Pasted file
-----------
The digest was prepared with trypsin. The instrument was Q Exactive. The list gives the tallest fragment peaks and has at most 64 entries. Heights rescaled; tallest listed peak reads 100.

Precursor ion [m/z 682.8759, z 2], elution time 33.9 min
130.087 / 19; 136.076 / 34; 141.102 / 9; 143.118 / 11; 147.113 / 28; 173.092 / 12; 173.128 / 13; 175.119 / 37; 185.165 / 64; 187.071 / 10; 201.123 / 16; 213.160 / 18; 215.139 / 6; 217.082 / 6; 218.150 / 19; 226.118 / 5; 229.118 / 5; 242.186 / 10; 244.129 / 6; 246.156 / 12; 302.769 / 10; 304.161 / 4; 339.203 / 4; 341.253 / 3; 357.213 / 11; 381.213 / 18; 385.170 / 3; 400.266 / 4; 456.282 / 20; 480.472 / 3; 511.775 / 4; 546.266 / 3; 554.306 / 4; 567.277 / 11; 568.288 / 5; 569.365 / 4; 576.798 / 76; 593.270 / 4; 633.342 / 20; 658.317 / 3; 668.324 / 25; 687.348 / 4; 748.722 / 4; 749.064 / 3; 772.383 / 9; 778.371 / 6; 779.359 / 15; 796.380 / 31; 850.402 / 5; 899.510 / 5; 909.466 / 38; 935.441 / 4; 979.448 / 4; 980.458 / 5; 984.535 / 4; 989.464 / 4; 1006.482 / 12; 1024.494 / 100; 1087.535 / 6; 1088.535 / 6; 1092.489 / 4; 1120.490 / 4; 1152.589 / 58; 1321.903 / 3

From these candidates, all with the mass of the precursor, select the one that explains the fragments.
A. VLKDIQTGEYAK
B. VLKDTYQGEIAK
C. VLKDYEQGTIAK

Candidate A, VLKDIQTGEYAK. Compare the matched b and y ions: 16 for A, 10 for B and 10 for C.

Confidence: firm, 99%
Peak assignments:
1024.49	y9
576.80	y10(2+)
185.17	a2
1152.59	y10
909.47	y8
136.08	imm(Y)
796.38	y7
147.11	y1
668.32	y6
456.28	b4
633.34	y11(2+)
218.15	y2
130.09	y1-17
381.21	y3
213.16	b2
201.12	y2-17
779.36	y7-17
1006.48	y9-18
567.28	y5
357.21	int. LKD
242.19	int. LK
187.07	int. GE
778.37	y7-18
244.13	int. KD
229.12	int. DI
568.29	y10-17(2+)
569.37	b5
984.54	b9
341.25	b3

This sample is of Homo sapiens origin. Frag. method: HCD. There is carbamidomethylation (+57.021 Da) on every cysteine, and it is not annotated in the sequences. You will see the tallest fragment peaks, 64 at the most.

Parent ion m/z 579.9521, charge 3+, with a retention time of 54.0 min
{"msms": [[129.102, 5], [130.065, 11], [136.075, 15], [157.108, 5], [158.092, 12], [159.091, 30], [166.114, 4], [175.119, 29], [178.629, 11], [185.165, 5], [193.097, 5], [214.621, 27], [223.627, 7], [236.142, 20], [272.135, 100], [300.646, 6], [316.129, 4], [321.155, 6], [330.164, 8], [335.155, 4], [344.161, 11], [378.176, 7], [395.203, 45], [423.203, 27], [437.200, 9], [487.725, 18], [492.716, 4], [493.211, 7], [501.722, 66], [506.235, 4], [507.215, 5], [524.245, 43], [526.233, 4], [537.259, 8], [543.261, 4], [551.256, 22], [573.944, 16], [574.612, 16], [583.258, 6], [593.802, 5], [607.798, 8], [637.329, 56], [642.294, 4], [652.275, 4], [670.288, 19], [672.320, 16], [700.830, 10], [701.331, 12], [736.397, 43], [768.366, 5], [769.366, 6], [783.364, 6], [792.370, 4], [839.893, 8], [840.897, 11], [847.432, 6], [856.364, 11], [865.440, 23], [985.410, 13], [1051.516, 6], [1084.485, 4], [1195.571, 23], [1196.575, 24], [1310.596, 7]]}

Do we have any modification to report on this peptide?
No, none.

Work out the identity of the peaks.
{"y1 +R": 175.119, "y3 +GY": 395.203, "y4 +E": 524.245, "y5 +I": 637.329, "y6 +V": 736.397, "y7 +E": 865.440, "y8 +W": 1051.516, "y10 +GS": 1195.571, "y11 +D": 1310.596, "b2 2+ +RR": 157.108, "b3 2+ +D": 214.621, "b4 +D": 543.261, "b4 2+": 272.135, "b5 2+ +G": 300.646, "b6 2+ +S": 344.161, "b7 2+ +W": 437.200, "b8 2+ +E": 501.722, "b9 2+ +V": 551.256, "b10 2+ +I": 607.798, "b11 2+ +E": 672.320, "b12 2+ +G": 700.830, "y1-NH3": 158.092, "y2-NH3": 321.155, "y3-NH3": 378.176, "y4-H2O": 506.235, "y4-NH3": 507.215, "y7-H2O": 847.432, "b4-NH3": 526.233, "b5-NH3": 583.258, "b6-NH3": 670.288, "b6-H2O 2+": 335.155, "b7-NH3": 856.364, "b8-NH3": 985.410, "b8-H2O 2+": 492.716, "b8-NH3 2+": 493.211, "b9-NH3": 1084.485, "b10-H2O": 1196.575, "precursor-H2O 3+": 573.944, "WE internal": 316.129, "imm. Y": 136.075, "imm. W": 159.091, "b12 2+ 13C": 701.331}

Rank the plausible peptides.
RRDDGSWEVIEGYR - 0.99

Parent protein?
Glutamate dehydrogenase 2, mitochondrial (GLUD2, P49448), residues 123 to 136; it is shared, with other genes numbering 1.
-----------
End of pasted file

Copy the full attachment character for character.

The digest was prepared with trypsin. The instrument was Q Exactive. The list gives the tallest fragment peaks and has at most 64 entries. Heights rescaled; tallest listed peak reads 100.

Precursor ion [m/z 682.8759, z 2], elution time 33.9 min
130.087 / 19; 136.076 / 34; 141.102 / 9; 143.118 / 11; 147.113 / 28; 173.092 / 12; 173.128 / 13; 175.119 / 37; 185.165 / 64; 187.071 / 10; 201.123 / 16; 213.160 / 18; 215.139 / 6; 217.082 / 6; 218.150 / 19; 226.118 / 5; 229.118 / 5; 242.186 / 10; 244.129 / 6; 246.156 / 12; 302.769 / 10; 304.161 / 4; 339.203 / 4; 341.253 / 3; 357.213 / 11; 381.213 / 18; 385.170 / 3; 400.266 / 4; 456.282 / 20; 480.472 / 3; 511.775 / 4; 546.266 / 3; 554.306 / 4; 567.277 / 11; 568.288 / 5; 569.365 / 4; 576.798 / 76; 593.270 / 4; 633.342 / 20; 658.317 / 3; 668.324 / 25; 687.348 / 4; 748.722 / 4; 749.064 / 3; 772.383 / 9; 778.371 / 6; 779.359 / 15; 796.380 / 31; 850.402 / 5; 899.510 / 5; 909.466 / 38; 935.441 / 4; 979.448 / 4; 980.458 / 5; 984.535 / 4; 989.464 / 4; 1006.482 / 12; 1024.494 / 100; 1087.535 / 6; 1088.535 / 6; 1092.489 / 4; 1120.490 / 4; 1152.589 / 58; 1321.903 / 3

From these candidates, all with the mass of the precursor, select the one that explains the fragments.
A. VLKDIQTGEYAK
B. VLKDTYQGEIAK
C. VLKDYEQGTIAK

Candidate A, VLKDIQTGEYAK. Compare the matched b and y ions: 16 for A, 10 for B and 10 for C.

Confidence: firm, 99%
Peak assignments:
1024.49	y9
576.80	y10(2+)
185.17	a2
1152.59	y10
909.47	y8
136.08	imm(Y)
796.38	y7
147.11	y1
668.32	y6
456.28	b4
633.34	y11(2+)
218.15	y2
130.09	y1-17
381.21	y3
213.16	b2
201.12	y2-17
779.36	y7-17
1006.48	y9-18
567.28	y5
357.21	int. LKD
242.19	int. LK
187.07	int. GE
778.37	y7-18
244.13	int. KD
229.12	int. DI
568.29	y10-17(2+)
569.37	b5
984.54	b9
341.25	b3

This sample is of Homo sapiens origin. Frag. method: HCD. There is carbamidomethylation (+57.021 Da) on every cysteine, and it is not annotated in the sequences. You will see the tallest fragment peaks, 64 at the most.

Parent ion m/z 579.9521, charge 3+, with a retention time of 54.0 min
{"msms": [[129.102, 5], [130.065, 11], [136.075, 15], [157.108, 5], [158.092, 12], [159.091, 30], [166.114, 4], [175.119, 29], [178.629, 11], [185.165, 5], [193.097, 5], [214.621, 27], [223.627, 7], [236.142, 20], [272.135, 100], [300.646, 6], [316.129, 4], [321.155, 6], [330.164, 8], [335.155, 4], [344.161, 11], [378.176, 7], [395.203, 45], [423.203, 27], [437.200, 9], [487.725, 18], [492.716, 4], [493.211, 7], [501.722, 66], [506.235, 4], [507.215, 5], [524.245, 43], [526.233, 4], [537.259, 8], [543.261, 4], [551.256, 22], [573.944, 16], [574.612, 16], [583.258, 6], [593.802, 5], [607.798, 8], [637.329, 56], [642.294, 4], [652.275, 4], [670.288, 19], [672.320, 16], [700.830, 10], [701.331, 12], [736.397, 43], [768.366, 5], [769.366, 6], [783.364, 6], [792.370, 4], [839.893, 8], [840.897, 11], [847.432, 6], [856.364, 11], [865.440, 23], [985.410, 13], [1051.516, 6], [1084.485, 4], [1195.571, 23], [1196.575, 24], [1310.596, 7]]}

Do we have any modification to report on this peptide?
No, none.

Work out the identity of the peaks.
{"y1 +R": 175.119, "y3 +GY": 395.203, "y4 +E": 524.245, "y5 +I": 637.329, "y6 +V": 736.397, "y7 +E": 865.440, "y8 +W": 1051.516, "y10 +GS": 1195.571, "y11 +D": 1310.596, "b2 2+ +RR": 157.108, "b3 2+ +D": 214.621, "b4 +D": 543.261, "b4 2+": 272.135, "b5 2+ +G": 300.646, "b6 2+ +S": 344.161, "b7 2+ +W": 437.200, "b8 2+ +E": 501.722, "b9 2+ +V": 551.256, "b10 2+ +I": 607.798, "b11 2+ +E": 672.320, "b12 2+ +G": 700.830, "y1-NH3": 158.092, "y2-NH3": 321.155, "y3-NH3": 378.176, "y4-H2O": 506.235, "y4-NH3": 507.215, "y7-H2O": 847.432, "b4-NH3": 526.233, "b5-NH3": 583.258, "b6-NH3": 670.288, "b6-H2O 2+": 335.155, "b7-NH3": 856.364, "b8-NH3": 985.410, "b8-H2O 2+": 492.716, "b8-NH3 2+": 493.211, "b9-NH3": 1084.485, "b10-H2O": 1196.575, "precursor-H2O 3+": 573.944, "WE internal": 316.129, "imm. Y": 136.075, "imm. W": 159.091, "b12 2+ 13C": 701.331}

Rank the plausible peptides.
RRDDGSWEVIEGYR - 0.99

Parent protein?
Glutamate dehydrogenase 2, mitochondrial (GLUD2, P49448), residues 123 to 136; it is shared, with other genes numbering 1.